PhotoFrench fries and ketchup just seem to go together, so a British seed company, Thomas & Morgan, has developed a seed that it says combines French fries and ketchup -- well, actually, potatoes and tomatoes -- in a single plant.

It sounds odd but tomatoes and potatoes are related, both being nightshades.

"It's like a science project," said Alice Doyle of SuperNaturals Grafted Vegetables, the company licensing the plant in the U.S. The process is grafting, which has been around since people started planting seeds thousands of years ago.

The plant is called "Ketchup 'n' Fries." It's made of two different nightshade plants -- the top of a cherry tomato grafted onto a white potato. Because tomatoes and potatoes are in the same family it just works.

Grafted vegetables are often superheroes: stronger, bigger, faster, more able to fend off foes than regular vegetable plants – and they deliver a more abundant harvest.  

The gift of graft

Grafting is widely used to get the best quality vegetable or fruit. It's not the same thing as genetic modification, since there is no modification at the molecular level; two plants are simply joined together without any change to their basic genetic structure. If you take a tree that has resistance to soil diseases and might not give you the sweetest apple, plant breeders can take branches from trees with tastier fruit and graft them onto the hardy rootstocks.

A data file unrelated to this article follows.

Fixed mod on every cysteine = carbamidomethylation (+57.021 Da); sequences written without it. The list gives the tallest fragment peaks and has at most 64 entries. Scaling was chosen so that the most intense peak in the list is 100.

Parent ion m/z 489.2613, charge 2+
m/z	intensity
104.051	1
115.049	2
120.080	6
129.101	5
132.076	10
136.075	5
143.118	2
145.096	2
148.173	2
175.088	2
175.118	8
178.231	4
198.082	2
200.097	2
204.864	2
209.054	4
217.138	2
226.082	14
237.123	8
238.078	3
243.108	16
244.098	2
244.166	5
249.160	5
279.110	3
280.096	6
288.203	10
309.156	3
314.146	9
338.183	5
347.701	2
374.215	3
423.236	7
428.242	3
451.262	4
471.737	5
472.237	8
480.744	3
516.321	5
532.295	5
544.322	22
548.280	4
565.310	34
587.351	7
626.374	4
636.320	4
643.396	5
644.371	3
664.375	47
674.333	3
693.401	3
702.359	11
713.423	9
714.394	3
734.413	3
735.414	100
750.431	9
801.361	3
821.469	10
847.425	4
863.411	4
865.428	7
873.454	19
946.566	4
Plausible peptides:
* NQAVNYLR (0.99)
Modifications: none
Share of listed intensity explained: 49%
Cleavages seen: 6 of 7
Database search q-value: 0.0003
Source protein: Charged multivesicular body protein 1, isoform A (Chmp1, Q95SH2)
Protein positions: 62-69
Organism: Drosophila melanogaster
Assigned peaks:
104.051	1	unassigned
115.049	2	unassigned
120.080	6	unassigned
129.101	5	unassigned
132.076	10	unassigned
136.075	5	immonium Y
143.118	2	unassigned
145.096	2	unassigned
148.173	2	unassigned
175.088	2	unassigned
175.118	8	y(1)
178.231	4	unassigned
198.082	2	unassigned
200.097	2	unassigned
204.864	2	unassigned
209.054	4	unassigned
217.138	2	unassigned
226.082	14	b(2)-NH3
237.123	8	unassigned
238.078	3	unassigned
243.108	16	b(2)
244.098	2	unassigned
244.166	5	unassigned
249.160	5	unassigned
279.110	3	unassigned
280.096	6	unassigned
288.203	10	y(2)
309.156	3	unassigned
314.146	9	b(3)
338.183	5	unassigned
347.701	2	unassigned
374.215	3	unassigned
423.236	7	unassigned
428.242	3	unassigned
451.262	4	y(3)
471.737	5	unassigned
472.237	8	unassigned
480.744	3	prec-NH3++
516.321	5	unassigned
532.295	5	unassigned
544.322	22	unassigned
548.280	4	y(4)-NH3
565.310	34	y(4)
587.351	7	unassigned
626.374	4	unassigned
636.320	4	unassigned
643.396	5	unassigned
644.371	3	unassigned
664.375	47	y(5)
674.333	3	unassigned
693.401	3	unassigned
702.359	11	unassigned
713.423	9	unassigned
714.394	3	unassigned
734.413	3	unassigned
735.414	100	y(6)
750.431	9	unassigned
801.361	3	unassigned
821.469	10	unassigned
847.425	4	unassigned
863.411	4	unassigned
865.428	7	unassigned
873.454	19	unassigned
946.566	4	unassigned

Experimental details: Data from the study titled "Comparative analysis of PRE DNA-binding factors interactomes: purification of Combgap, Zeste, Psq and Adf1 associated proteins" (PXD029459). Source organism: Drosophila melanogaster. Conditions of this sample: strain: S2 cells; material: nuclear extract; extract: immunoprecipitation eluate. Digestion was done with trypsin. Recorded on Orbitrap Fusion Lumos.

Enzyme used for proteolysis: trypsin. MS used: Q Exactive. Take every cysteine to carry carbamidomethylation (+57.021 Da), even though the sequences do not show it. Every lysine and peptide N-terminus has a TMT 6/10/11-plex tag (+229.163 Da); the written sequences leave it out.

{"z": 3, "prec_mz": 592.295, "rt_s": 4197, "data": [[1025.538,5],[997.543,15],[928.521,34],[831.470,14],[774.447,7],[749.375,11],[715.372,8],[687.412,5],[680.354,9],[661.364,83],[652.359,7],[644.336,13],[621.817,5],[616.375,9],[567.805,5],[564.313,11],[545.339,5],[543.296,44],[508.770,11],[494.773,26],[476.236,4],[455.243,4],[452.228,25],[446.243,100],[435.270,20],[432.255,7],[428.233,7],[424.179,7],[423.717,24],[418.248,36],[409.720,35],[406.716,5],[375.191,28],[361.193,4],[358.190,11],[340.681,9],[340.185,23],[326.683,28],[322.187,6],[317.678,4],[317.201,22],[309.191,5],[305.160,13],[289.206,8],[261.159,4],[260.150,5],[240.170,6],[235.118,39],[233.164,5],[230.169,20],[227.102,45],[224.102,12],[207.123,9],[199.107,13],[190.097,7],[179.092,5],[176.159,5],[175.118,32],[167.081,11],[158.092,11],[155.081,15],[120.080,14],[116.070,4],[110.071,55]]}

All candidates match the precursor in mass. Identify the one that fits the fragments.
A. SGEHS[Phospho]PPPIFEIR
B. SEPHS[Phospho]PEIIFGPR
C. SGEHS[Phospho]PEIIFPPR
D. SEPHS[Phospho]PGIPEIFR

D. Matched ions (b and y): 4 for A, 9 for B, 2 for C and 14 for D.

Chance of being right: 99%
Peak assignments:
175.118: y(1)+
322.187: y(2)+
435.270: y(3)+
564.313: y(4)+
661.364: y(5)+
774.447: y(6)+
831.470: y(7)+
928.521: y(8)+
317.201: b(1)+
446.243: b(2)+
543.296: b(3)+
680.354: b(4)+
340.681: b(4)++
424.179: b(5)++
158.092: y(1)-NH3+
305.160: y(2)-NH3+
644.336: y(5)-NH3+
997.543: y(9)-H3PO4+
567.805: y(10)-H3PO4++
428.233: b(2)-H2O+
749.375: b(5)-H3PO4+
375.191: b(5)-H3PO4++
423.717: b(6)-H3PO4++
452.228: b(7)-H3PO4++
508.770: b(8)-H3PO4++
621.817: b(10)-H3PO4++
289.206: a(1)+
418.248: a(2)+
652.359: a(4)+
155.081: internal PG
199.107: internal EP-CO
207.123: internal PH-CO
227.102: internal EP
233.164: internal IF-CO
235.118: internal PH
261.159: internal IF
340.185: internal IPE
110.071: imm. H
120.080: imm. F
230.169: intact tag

After five years of experimenting, SuperNaturals decided to license an already successful variety of the plant that was developed for Thomas & Morgan. Starter plants will be shipped to growers throughout North America this spring. 

If you are looking for a way to get your kids involved in gardening this might just be the thing.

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